Why You Should Never Pop A Cold Sore

Feeling the familiar tingle of an oncoming cold sore may fill you with dread concerning the discomfort and pain that's inevitably going to follow. Also called fever blisters, cold sores can be accompanied by symptoms that include fever, headache, sore muscles, and sometimes painful gums and a sore throat, according to Mayo Clinic.

Caused by a viral infection, cold sores typically present in three unique stages, notes Mayo Clinic. The first sensation is the leering tingling, itching feeling around the lip, followed by the appearance of small fluid-filled blisters, and culminating with oozing and eventual crusting or scabbing of the area. While the blisters may ooze by themselves, there are considerable risks to trying to pop them yourself.

Cold sores are typically caused by one of two herpes viruses, either herpes simplex virus type 1 (HSV-1) or herpes simplex virus type 2 (HSV-2), with the former being the most prevalent, according to Mayo Clinic. Highly contagious in nature, the viral infection is spread through direct contact with another person, most often through kissing. Both strains of the herpes virus that cause cold sores on and around the lips can also cause genital herpes.

An estimated 50% to 80% of adults have cold sores, while as much as 90% of the population has been exposed to the virus by the age of 50, per Johns Hopkins Medicine. Having a cold sore isn't fun at all, but touching or popping it can make the experience even worse, and here's why.

The virus can easily spread

Popping a cold sore may be one of the worst actions you can take when the pestering blisters appear on your lip. Medical News Today reports that the fluid within a cold sore contains the herpes virus and is exceptionally contagious, meaning that the virus can easily spread to other people or other areas of your skin. This means that if you pop a cold sore on your lip and the fluid gets on your face, you might get even more cold sores. Given how contagious the fluid from cold sores can be, it's recommended that you never try to pop one. On the cosmetic side of things, a cold sore that's forcibly popped can potentially result in a scar. It can also irritate the skin, contributing to pain and swelling.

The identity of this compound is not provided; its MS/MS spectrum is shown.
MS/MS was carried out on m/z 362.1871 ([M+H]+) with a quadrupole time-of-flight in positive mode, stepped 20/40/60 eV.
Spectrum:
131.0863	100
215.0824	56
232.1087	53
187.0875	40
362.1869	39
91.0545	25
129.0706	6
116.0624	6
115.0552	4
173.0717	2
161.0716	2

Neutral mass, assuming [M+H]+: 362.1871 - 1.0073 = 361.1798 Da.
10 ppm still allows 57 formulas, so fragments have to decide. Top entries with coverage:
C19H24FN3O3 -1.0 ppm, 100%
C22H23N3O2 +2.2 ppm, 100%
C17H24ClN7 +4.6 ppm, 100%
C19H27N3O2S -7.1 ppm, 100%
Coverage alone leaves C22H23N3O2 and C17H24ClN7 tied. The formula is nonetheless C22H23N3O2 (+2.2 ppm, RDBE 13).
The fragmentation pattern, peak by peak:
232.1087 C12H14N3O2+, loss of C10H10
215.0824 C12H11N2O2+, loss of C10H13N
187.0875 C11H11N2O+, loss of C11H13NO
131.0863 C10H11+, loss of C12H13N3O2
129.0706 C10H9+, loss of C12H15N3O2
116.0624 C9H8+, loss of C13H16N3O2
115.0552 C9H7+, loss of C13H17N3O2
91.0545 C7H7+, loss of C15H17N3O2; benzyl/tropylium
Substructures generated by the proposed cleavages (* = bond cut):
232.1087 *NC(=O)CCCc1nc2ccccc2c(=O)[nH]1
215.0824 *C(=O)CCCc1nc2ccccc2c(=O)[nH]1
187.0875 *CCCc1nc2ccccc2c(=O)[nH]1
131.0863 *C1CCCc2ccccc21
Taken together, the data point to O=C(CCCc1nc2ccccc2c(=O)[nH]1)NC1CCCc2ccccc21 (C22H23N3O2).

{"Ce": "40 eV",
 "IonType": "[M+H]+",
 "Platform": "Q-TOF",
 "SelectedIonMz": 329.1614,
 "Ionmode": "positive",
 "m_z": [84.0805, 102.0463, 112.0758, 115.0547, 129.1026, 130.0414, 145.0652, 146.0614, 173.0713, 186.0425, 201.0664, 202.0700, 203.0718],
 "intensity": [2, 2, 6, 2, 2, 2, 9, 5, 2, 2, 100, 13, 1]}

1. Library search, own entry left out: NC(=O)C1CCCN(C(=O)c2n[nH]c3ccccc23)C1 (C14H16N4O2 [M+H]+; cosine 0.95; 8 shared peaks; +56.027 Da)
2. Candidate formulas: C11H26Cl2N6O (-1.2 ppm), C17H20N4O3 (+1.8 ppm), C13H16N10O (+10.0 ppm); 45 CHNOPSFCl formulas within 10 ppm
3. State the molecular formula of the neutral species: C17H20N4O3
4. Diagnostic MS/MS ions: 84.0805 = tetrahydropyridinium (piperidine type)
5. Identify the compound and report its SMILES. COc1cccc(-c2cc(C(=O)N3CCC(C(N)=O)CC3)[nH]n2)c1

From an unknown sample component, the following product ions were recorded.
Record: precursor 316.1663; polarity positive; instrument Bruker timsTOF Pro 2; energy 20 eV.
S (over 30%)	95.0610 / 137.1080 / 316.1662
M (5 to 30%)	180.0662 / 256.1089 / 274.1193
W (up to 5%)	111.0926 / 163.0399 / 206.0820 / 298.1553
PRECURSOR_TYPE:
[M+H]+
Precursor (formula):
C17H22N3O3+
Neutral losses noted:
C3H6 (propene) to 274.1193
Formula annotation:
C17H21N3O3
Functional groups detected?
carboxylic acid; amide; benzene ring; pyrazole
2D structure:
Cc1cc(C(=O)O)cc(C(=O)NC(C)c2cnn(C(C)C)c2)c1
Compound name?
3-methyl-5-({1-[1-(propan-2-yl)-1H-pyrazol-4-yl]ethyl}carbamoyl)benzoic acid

Medical News Today adds that contact with the eyes after popping a fever blister can lead to eye infection, scarring, and on the extreme end of things, loss of vision. To prevent the spread of the virus, the best thing to do when you have a cold sore is to leave it alone. Make certain that you are on top of washing your hands and that you avoid touching your face. For prevention, never kiss anyone while either you or they have a present cold sore. Don't share oral products like lip balm, cosmetics, food utensils, drinking straws, and towels.